When it comes to income redistribution, the authors ironically mention that the existence of poverty itself cannot be viewed as a market failure. But what if a perfectly market-oriented economy itself perpetuates inequality? The authors’ view of seeing poverty eradication and GDP growth as mutually exclusive is problematic. Their prescription for reducing poverty is rapid growth, which cannot be faulted; but, is it enough to move people out of poverty? Is not some form of government intervention here inevitable?

Devising policy

A set of clear objectives for policy formulation is laid down; a series of questions that policymakers must ask themselves before setting about the task of devising policies. Their prescription for greater decentralisation of power to ensure improved governance, where ‘funds, functions and functionaries’ are placed at the local level, is laudable; but it is not a magic bullet, as India is replete with instances of how local governance institutions are subverted by the elites. Kelkar and Shah rightly call for more ‘political systems reform’.

Talking about the art policymaking, the authors’ advice is that, “We should pursue revolutionary change for government structures, but evolutionary change for society”.

The book’s most interesting section is where the authors talk about the contrast between first- and second-generation reforms. They say that the “irreversibility” of second-generation reforms must make us tread more carefully, as here we are in the crucial stage of creating institutions with a long-term view.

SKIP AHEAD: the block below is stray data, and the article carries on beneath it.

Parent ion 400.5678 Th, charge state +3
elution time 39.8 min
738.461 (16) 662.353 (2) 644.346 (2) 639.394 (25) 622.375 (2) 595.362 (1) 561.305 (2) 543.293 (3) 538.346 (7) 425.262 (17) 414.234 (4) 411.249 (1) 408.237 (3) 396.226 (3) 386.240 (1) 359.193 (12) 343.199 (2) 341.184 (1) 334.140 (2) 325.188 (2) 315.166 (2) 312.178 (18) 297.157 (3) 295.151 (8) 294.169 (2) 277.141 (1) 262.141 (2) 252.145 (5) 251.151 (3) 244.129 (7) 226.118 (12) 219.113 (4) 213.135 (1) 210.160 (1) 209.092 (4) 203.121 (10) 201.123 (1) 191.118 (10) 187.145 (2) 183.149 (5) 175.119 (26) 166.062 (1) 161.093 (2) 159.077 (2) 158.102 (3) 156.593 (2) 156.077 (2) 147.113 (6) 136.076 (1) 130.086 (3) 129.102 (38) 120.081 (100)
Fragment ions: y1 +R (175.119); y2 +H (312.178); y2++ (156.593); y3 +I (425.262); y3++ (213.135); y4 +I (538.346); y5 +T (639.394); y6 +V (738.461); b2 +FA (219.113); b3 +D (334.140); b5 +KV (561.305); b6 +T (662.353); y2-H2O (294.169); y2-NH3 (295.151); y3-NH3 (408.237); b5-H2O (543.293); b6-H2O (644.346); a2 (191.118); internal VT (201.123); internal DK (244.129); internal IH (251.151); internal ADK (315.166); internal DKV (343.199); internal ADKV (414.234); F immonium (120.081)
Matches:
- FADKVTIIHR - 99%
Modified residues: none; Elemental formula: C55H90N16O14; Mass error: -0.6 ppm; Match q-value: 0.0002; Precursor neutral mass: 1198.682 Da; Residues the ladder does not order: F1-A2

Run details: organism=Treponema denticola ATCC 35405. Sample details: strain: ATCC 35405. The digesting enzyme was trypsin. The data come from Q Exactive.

Before the state decides to intervene in the economy, either in cases of market failure or to bring in welfare measures to the people, the authors advise that governments must first work towards ‘achieving state capacity’. Policy intervention by a weak state is doomed to fail.

Reforms will always have winners and losers, so the authors suggest that, “losers from reform require fair warning”. Though this advice is sensible, what happens if the affected people are politically powerful enough to scuttle reform, as we have seen on many occasions in this country? Ultimately, “The policy process is a process of negotiation”, and many examples of where negotiation led to successful policy design and implementation are cited — such as petroleum pricing reform and inflation targeting.

A valuable suggestion present-day policymakers must heed is, “Criticism and conflict have great value”. According to the authors, “Acceptance of criticism is integral to norms of good behaviour in liberal democracy, and is a noble thing.” In the language of neo-classical economics, “There is market failure, in the form of an under-supply of criticism owing to positive externalities”.

Among the most valuable suggestions is that policymakers must never hesitate to “speak truth to power”. The contention that “Liberal democracy is the endless search for a middle road” is a soothing bit of advice in these polarised times.

In Service of The Republic not only lays bare why policies often go wrong, but also charts out a valuable conceptual framework for successful policy design. Written in a lucid and accessible style where the authors bring in their wealth of policymaking experience, it is a must-read not only for present and future policymakers, politicians and analysts, but also for lay-people to get a better understanding of the complex, arcane world of policymaking.

Published on January 13, 2020